Global Risk Management

As general counsel of NASDAQ OMX Group, Ed Knight utilizes technology to manage multinational legal issues

When Ed Knight joined NASDAQ OMX Group in 2001 as general counsel, the company served only a few markets worldwide. Now, 14 years later, it serves 25 markets—a level of growth Knight attributes to the use of best-in-class technology and regulatory programs. “We’ve been able to mine these synergies and implement this strategy in markets around the world.”

When most people think of the National Association of Securities Dealers Automated Quotation (NASDAQ) system, they think of the global electronic marketplace for the buying and selling of stocks. That’s one of the offerings of NASDAQ OMX Group. The system was formed because the National Association of Securities Dealers wanted to create a way for investors to buy and sell stocks on a transparent computerized system. Thus, the NASDAQ went live in 1971 with quotes for 2,500 over-the-counter securities. Today, the exchange is home to more than 3,400 listed companies, with a market value greater than $8.5 trillion. But NASDAQ is also a leading provider of technology and information, powering more than 70 marketplaces in 50 countries, 1 in 10 of the world’s securities transactions, and more than 10,000 corporate clients.

“We purposely created a diversified business model designed to minimize financial risk and provide shareholders with varied sources of revenue in numerous geographic markets and product types, so we are not dependent on any one market or product,” Knight says.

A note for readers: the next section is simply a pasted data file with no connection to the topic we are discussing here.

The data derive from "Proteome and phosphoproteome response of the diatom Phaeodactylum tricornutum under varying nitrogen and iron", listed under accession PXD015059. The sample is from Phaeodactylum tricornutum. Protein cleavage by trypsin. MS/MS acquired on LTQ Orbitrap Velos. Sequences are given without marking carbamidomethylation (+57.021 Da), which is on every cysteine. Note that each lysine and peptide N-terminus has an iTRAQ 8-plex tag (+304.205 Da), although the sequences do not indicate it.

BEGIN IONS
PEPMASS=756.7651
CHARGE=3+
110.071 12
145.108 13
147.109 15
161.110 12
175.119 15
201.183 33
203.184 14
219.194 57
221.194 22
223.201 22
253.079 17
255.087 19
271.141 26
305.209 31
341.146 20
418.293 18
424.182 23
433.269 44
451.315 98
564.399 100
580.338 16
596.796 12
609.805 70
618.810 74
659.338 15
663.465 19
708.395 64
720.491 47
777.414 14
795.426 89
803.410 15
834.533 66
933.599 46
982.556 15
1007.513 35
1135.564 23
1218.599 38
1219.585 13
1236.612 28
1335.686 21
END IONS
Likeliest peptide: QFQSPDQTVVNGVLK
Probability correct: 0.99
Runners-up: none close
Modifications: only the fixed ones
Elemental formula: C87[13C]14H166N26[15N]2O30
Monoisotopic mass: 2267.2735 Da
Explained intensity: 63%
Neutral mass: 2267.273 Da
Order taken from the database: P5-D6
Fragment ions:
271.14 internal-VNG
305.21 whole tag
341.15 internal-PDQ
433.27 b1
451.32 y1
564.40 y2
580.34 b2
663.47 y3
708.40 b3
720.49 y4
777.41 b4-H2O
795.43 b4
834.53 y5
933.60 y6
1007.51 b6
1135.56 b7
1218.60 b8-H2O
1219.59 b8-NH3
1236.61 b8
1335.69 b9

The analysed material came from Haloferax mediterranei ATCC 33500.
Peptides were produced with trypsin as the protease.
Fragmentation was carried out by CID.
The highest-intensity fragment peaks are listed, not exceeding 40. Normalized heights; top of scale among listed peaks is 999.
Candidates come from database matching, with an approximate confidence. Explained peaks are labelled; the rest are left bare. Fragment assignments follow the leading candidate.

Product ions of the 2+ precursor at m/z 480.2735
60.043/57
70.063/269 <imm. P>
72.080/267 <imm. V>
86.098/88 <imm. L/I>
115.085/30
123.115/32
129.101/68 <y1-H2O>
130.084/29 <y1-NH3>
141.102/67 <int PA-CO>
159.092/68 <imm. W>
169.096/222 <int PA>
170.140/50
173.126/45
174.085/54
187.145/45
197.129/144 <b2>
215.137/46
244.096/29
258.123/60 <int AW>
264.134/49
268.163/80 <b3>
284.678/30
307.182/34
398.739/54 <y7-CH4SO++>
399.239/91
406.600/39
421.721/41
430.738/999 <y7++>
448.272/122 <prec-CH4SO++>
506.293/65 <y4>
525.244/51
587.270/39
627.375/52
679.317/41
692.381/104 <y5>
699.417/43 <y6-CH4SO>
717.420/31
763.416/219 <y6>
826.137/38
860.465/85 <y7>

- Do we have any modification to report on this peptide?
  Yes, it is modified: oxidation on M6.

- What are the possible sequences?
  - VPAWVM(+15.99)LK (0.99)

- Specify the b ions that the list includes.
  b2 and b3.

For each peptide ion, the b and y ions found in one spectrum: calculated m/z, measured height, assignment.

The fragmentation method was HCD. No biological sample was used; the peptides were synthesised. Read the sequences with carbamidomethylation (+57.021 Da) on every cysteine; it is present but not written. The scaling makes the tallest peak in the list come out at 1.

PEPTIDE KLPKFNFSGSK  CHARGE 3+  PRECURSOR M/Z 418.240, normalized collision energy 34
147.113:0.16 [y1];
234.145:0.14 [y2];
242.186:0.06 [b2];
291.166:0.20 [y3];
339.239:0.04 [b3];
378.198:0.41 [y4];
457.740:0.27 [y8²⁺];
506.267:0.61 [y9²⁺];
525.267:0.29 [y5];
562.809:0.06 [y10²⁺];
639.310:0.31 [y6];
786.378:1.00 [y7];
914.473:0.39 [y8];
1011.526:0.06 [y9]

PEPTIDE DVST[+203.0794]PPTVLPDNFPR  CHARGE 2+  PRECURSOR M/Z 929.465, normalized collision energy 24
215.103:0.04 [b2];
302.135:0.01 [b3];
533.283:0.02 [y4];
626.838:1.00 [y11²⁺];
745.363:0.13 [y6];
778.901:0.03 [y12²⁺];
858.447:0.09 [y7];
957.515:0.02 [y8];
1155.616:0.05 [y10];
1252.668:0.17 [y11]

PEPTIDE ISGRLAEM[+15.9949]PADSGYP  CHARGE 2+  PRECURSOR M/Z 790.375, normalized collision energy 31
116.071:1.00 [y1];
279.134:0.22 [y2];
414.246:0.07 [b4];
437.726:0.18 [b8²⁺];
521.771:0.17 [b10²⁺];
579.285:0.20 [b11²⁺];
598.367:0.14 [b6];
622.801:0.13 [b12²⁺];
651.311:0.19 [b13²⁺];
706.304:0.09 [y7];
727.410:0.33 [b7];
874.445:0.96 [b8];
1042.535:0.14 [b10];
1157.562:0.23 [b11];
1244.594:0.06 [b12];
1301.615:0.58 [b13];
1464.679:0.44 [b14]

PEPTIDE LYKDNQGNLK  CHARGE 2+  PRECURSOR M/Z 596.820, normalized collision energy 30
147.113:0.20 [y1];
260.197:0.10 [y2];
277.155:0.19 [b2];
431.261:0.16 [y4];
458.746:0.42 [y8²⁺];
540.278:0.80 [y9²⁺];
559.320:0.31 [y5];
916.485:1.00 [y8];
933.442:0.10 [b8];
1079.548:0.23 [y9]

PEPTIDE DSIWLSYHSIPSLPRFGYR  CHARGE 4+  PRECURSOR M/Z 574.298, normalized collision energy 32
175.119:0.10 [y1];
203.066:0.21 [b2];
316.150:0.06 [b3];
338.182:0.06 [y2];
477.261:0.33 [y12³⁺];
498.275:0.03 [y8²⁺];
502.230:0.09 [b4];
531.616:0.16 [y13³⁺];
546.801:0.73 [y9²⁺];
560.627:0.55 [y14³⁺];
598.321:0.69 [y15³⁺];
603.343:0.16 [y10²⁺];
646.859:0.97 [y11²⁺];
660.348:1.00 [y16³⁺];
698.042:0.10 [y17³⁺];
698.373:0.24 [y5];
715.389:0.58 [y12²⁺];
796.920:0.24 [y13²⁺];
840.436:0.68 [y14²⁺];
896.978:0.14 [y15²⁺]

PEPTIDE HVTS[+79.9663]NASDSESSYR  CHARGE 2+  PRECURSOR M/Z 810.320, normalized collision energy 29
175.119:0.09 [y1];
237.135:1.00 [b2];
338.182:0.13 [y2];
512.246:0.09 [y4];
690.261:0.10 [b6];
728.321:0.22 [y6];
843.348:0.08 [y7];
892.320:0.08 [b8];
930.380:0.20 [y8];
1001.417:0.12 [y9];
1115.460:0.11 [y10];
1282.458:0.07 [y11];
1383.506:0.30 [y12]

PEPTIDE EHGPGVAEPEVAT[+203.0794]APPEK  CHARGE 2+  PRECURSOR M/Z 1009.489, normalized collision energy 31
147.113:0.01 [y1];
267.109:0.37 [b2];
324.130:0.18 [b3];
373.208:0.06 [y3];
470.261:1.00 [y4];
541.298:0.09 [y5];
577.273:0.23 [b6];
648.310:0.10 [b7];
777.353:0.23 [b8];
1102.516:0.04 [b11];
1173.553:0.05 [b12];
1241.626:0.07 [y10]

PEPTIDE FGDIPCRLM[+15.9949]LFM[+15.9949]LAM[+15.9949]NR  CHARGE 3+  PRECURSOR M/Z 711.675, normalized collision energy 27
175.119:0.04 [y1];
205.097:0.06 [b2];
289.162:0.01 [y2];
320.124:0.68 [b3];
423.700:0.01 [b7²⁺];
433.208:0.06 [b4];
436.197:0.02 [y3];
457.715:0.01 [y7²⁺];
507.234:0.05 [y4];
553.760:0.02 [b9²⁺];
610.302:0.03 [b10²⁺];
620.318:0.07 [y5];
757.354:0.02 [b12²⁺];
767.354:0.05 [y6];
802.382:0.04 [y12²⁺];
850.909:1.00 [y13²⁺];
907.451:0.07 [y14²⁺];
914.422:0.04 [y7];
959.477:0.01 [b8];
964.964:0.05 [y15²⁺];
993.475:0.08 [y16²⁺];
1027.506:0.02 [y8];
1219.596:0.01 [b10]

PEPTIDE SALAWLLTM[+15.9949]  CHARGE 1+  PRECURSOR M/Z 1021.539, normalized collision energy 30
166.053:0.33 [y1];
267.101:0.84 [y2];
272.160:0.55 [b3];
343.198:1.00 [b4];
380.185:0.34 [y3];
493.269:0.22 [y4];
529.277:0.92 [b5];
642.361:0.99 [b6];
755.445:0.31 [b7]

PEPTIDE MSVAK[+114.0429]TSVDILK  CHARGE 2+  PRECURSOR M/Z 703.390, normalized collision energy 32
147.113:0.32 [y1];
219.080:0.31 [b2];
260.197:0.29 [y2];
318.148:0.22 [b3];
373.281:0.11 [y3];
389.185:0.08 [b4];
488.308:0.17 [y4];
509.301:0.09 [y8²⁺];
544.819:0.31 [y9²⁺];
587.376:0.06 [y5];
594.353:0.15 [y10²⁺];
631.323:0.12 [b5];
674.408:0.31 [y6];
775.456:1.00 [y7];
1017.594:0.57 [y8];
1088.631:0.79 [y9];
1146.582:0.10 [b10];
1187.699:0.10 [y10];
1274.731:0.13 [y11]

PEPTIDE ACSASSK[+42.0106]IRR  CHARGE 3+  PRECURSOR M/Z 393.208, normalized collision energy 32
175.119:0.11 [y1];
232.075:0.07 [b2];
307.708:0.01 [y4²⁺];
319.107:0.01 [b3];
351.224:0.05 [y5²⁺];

Given the company’s complexity—and its large expansion in a relatively short amount of time—Knight had his work cut out for him. “In today’s modern public company, risk management is at the top of the agenda for the board and senior management, and really, for everyone in the company,” he says. “Technology risk, legal complexity, financial risk—you could write volumes about these issues. At NASDAQ, given our market responsibilities, risk takes on another dimension entirely, and we organize ourselves accordingly.” This is why Knight has implemented a number of processes and procedures that help identify and mitigate risk for the organization.

Before becoming general counsel of NASDAQ in 2001, Knight served as the chief legal officer for the National Association of Securities Dealers, now the Financial Industry Regulatory Authority. Before that, he served as general counsel of the Department of the Treasury from 1994 to 1999, making him the department’s longest-serving general counsel since the position was created in 1934. Upon his departure, Knight received the department’s highest honor, the Alexander Hamilton Award, from Treasury Secretary Robert Rubin.

As general counsel for NASDAQ, he leverages this experience to guide the protection of the organization’s integrity. “This is our focus, 24 hours a day, 7 days a week,” he says. “We are never complacent, and we are always mindful of the special responsibilities we have as the operators of marketplaces around the world.”